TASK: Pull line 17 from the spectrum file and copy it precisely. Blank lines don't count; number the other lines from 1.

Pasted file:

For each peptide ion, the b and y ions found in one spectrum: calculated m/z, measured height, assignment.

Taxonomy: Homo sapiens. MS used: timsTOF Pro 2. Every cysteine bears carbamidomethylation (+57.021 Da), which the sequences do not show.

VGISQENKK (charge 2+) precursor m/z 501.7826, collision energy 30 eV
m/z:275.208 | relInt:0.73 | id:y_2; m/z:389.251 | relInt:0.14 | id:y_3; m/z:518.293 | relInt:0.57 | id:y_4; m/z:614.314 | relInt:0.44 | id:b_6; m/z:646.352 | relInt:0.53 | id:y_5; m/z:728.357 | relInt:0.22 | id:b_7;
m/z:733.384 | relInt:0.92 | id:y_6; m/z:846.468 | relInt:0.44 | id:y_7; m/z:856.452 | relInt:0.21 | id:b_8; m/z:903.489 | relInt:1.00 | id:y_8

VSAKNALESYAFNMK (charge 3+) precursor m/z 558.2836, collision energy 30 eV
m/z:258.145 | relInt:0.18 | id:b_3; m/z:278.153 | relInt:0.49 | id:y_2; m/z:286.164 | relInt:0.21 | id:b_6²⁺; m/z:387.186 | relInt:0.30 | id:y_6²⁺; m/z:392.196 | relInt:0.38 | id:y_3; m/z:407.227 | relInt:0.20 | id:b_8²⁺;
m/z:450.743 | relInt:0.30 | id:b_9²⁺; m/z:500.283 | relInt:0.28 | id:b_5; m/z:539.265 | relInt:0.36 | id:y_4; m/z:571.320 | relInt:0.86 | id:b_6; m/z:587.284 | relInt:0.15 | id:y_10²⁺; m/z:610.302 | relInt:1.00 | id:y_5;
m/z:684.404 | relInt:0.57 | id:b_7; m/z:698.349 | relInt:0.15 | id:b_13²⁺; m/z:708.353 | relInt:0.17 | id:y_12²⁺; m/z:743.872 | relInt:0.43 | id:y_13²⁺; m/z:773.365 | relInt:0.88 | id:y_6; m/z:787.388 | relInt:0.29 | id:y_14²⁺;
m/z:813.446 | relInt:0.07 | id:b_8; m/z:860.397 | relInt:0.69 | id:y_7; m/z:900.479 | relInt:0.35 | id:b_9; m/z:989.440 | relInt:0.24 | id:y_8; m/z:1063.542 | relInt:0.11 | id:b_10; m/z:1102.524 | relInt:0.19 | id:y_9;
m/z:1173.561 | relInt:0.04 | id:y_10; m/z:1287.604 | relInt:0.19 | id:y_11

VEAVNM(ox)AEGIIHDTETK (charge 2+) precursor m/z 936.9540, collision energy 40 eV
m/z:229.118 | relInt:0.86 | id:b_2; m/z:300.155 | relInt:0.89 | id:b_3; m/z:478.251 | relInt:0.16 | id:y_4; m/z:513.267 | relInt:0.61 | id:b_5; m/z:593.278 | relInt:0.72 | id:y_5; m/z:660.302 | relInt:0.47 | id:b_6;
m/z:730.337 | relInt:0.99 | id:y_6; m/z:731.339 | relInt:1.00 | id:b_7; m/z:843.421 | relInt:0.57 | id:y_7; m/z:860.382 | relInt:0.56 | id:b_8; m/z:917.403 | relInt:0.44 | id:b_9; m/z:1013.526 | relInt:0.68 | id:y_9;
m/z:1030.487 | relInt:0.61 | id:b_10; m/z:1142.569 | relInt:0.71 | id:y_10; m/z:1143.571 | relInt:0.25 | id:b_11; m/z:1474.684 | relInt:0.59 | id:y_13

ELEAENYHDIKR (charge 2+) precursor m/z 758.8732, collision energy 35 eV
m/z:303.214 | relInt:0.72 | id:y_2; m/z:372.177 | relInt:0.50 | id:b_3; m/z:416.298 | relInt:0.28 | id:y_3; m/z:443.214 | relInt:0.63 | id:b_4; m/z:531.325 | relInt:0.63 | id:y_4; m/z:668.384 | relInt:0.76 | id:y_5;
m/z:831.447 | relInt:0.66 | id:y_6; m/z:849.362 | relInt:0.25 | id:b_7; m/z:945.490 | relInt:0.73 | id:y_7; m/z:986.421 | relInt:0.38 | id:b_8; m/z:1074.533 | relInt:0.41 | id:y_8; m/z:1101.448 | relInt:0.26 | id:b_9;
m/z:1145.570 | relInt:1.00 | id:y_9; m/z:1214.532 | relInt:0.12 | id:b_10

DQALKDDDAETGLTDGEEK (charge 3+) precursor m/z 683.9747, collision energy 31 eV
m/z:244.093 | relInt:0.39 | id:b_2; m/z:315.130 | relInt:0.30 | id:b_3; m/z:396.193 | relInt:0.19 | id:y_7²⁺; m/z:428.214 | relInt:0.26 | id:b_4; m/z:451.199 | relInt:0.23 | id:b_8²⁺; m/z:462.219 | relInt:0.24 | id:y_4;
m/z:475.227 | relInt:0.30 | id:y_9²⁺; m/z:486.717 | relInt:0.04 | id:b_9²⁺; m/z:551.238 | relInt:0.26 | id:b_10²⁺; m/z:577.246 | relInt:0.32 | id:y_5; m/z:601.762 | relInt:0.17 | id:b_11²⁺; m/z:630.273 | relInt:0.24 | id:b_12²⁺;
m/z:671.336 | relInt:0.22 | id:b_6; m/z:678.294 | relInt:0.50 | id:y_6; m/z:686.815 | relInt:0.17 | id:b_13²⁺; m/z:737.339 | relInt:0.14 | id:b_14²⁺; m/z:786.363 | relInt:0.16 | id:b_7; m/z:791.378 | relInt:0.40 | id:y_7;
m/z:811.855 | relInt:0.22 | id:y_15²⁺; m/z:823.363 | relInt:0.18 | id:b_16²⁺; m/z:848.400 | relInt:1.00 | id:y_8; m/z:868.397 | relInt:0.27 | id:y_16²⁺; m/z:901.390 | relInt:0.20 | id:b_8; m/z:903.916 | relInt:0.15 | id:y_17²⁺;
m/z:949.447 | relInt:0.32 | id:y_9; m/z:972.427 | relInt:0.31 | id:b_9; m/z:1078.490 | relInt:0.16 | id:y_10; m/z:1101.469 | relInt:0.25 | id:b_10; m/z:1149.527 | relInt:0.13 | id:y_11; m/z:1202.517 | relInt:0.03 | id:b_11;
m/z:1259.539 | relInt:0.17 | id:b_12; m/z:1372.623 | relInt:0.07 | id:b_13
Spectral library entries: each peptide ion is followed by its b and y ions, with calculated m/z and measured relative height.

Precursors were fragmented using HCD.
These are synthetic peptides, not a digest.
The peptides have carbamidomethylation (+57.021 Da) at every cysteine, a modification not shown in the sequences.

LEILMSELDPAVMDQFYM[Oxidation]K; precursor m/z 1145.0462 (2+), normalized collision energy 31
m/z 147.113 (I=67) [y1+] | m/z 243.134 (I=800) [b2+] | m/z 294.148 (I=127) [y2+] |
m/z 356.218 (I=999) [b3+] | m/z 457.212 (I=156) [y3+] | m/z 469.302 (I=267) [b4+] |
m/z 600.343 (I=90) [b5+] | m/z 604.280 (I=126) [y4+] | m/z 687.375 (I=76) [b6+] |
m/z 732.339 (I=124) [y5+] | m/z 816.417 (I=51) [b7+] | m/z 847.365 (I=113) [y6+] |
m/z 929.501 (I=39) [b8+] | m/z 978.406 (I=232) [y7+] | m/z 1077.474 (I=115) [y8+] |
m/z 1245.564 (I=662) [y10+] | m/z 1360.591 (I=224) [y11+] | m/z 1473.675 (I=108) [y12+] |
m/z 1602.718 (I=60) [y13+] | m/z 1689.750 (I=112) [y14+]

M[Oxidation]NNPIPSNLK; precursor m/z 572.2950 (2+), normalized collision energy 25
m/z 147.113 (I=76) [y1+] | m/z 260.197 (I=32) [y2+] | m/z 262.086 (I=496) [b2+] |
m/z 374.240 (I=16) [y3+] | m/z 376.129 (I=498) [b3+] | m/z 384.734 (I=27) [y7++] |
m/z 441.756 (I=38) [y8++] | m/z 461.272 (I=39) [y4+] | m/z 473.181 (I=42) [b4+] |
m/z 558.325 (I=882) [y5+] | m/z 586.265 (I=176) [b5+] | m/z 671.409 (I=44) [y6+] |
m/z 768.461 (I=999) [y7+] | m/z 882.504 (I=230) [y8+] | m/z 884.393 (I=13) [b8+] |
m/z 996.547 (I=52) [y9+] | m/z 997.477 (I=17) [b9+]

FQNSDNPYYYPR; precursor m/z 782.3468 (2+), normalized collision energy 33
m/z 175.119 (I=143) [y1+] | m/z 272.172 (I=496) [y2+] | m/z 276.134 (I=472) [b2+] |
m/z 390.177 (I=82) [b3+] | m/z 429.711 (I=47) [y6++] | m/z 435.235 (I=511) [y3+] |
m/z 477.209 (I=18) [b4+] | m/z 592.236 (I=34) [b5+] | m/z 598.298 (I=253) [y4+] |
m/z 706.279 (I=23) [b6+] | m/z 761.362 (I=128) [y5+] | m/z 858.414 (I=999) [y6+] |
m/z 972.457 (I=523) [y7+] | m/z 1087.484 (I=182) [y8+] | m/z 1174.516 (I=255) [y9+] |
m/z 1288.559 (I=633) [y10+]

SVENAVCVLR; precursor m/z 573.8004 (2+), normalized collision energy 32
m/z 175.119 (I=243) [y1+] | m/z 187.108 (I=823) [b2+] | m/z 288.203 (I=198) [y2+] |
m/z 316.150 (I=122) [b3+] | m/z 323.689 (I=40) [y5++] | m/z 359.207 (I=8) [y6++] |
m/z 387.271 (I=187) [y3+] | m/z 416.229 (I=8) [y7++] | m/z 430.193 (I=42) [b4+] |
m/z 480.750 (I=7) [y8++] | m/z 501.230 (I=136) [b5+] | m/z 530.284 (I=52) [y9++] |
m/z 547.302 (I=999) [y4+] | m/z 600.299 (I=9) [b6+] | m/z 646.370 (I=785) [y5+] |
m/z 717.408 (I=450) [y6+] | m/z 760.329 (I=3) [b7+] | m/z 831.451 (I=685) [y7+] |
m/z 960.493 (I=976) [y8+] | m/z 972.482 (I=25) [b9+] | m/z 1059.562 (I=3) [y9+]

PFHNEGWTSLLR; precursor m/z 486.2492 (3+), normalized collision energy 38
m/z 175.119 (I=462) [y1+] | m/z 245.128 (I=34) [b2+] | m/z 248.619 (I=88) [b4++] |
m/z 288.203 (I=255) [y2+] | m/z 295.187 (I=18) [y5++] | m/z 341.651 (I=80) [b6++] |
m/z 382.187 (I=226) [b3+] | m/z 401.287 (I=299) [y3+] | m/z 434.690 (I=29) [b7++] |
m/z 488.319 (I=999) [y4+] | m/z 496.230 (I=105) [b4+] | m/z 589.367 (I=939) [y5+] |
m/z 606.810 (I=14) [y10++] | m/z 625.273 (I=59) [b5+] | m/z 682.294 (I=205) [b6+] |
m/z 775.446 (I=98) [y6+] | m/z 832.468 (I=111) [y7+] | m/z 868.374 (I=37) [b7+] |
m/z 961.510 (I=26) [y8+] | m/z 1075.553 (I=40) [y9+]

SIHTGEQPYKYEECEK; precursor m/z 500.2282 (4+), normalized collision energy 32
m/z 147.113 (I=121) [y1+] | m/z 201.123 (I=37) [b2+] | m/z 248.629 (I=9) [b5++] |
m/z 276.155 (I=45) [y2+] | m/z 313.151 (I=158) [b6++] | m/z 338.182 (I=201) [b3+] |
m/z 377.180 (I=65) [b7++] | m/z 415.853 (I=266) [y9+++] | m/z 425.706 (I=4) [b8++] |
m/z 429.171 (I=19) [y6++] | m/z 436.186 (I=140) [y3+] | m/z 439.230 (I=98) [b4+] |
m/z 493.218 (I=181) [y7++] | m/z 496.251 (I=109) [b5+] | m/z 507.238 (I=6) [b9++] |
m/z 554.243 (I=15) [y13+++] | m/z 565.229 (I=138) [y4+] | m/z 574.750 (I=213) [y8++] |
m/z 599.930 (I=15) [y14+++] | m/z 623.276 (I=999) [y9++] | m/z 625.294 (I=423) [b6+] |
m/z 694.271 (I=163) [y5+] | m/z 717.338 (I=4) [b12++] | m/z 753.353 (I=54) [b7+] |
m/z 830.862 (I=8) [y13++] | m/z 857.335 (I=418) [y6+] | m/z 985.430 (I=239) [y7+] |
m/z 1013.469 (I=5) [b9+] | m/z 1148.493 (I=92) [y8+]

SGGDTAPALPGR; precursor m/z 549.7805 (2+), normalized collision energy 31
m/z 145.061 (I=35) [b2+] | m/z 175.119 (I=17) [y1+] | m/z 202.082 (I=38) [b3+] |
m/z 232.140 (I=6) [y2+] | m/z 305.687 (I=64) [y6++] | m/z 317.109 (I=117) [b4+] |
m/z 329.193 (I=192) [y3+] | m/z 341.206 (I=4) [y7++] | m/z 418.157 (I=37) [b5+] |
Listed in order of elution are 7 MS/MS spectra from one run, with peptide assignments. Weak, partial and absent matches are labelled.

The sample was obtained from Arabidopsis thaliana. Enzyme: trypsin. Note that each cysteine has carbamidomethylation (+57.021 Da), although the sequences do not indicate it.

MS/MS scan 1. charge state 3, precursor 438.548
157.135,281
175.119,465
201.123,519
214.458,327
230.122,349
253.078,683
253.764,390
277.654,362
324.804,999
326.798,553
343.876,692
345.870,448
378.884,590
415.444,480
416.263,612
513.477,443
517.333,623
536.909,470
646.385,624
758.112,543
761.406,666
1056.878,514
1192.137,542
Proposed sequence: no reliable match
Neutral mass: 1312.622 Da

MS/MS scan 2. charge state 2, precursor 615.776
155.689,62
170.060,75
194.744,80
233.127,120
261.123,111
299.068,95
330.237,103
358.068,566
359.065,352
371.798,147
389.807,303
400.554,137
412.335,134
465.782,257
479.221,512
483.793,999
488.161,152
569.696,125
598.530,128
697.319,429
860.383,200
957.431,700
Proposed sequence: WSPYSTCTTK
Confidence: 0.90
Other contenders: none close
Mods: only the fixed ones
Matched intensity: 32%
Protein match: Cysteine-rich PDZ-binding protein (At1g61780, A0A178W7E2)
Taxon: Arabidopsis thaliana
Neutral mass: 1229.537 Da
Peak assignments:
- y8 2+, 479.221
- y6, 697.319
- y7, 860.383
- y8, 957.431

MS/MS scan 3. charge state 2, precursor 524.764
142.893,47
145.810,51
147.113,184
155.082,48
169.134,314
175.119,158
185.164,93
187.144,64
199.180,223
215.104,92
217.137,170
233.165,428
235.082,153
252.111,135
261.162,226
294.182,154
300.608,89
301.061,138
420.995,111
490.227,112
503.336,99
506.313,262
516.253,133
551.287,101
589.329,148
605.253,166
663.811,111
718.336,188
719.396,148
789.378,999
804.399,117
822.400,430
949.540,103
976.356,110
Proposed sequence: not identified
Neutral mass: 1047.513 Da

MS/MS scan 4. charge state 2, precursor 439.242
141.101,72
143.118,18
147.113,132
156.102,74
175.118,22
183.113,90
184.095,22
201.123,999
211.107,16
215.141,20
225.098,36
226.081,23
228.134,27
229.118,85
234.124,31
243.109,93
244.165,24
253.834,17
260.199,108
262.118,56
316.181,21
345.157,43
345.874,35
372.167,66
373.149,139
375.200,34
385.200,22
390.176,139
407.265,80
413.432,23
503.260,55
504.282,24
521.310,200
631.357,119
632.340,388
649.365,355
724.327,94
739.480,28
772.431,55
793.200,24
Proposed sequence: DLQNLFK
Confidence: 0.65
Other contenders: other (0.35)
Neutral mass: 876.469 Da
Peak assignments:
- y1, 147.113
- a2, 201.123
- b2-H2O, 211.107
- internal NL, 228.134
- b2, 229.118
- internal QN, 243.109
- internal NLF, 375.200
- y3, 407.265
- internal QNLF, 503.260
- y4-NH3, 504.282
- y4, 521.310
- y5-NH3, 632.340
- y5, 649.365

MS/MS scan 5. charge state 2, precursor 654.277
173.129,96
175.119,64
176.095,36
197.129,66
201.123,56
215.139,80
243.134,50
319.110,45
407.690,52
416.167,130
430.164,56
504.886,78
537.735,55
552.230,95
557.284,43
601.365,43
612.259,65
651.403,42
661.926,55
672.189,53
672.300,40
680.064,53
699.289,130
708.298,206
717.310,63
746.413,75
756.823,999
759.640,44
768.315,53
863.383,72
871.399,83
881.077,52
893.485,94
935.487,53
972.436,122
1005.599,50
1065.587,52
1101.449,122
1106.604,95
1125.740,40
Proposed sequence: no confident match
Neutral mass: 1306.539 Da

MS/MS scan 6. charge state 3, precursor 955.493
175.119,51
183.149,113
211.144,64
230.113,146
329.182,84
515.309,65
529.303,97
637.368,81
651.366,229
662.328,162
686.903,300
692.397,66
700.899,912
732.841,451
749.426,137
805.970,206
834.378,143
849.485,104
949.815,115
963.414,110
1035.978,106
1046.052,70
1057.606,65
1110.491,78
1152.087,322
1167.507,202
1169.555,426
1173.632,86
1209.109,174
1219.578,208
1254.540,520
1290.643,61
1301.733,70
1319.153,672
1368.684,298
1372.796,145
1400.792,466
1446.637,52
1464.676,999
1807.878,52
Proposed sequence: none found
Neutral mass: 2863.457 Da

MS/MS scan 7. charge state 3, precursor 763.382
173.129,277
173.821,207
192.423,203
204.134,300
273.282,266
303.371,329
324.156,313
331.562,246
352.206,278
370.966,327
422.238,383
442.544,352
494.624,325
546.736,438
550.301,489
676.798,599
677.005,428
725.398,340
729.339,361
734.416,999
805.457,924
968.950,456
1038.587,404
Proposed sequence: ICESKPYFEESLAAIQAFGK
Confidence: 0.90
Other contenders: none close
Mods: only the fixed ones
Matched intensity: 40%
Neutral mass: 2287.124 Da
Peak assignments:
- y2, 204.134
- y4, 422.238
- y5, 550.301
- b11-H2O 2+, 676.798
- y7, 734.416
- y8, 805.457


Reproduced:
m/z:303.214 | relInt:0.72 | id:y_2; m/z:372.177 | relInt:0.50 | id:b_3; m/z:416.298 | relInt:0.28 | id:y_3; m/z:443.214 | relInt:0.63 | id:b_4; m/z:531.325 | relInt:0.63 | id:y_4; m/z:668.384 | relInt:0.76 | id:y_5;